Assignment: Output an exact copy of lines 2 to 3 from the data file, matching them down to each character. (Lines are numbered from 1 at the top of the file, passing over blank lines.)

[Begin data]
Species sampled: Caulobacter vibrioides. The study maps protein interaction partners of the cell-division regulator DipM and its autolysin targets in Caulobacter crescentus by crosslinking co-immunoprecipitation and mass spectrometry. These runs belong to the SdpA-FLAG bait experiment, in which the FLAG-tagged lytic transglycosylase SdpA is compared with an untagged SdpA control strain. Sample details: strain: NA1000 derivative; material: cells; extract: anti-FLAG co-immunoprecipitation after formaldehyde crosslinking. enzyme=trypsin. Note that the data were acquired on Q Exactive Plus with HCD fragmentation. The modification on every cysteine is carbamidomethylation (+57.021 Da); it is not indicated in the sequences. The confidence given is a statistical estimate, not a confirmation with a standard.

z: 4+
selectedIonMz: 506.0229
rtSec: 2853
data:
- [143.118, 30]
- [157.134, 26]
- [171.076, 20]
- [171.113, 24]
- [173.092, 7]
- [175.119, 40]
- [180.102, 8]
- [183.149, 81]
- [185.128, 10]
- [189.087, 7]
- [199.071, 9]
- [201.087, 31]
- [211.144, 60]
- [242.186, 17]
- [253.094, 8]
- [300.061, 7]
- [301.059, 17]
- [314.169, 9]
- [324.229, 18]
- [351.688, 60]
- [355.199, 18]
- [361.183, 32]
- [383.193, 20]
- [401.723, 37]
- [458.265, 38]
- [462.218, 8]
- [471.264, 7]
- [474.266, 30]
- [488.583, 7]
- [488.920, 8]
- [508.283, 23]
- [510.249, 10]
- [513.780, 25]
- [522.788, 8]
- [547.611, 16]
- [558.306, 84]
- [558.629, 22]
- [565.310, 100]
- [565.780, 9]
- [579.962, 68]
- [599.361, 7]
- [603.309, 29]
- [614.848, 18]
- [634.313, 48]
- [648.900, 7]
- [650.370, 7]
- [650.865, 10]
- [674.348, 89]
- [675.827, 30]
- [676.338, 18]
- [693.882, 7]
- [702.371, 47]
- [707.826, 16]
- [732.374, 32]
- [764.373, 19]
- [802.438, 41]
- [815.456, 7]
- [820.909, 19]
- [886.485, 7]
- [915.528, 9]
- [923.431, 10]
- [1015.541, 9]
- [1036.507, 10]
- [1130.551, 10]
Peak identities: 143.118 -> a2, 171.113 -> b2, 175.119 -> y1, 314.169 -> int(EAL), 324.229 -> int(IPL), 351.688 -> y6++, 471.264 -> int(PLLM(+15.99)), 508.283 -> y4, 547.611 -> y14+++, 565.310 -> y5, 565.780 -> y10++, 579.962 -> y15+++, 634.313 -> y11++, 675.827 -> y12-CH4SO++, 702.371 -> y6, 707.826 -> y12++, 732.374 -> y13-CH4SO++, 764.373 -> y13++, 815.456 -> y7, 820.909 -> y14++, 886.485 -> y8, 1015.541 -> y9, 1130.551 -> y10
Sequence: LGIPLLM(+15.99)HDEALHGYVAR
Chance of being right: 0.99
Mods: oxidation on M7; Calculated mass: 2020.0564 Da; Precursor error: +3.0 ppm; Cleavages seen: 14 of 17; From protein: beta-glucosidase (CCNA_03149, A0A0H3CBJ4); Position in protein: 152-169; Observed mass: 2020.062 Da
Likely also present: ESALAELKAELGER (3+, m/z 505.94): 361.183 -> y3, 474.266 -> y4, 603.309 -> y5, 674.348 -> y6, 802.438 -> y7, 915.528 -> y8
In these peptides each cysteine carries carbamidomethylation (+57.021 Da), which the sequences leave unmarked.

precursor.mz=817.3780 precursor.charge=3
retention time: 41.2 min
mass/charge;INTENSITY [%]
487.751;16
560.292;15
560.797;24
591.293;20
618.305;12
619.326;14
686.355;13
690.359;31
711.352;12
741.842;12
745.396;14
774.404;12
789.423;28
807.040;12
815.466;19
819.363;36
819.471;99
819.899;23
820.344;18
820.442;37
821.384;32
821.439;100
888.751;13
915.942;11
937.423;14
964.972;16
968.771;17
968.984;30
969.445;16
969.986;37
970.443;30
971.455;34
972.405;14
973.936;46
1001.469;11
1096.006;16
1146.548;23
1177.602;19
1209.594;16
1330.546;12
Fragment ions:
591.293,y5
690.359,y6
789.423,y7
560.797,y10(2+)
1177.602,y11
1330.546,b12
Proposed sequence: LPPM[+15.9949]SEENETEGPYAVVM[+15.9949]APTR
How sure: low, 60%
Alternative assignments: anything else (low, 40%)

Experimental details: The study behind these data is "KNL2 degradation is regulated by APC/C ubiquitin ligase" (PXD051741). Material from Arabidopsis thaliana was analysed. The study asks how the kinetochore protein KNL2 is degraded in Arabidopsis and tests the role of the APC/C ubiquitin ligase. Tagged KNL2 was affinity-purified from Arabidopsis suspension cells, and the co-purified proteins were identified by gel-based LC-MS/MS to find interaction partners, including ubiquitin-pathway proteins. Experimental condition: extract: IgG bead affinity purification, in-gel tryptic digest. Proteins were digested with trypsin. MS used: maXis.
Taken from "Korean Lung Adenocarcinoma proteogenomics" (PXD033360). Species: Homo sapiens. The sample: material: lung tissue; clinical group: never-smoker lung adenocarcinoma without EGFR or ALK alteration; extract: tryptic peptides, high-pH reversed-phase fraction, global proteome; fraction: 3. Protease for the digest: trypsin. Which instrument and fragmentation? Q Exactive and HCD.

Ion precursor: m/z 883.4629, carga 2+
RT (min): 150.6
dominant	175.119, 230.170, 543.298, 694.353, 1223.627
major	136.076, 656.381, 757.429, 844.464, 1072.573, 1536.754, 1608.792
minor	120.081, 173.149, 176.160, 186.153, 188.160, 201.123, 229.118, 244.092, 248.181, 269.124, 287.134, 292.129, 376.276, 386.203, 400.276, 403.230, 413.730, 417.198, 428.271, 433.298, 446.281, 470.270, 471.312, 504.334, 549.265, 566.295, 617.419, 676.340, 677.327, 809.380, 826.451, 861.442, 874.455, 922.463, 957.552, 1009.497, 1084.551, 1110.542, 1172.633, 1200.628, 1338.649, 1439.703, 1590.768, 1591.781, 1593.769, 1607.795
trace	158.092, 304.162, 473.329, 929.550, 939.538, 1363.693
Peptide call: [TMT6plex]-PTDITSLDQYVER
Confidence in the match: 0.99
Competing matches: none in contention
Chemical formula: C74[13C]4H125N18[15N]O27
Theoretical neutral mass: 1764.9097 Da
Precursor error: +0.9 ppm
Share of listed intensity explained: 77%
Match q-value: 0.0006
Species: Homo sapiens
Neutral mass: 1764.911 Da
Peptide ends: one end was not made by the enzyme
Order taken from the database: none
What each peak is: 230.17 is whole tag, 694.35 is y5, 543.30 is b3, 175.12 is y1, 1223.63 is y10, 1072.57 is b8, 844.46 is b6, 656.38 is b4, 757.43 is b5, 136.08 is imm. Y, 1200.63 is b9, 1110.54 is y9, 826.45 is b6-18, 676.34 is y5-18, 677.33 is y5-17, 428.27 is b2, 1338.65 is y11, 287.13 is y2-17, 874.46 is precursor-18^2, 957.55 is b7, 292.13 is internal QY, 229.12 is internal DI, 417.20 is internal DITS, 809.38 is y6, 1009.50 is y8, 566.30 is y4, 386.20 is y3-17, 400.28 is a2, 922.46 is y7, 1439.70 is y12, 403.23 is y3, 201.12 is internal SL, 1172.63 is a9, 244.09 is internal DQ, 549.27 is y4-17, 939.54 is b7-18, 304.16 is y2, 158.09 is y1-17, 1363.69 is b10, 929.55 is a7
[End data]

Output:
z: 4+
selectedIonMz: 506.0229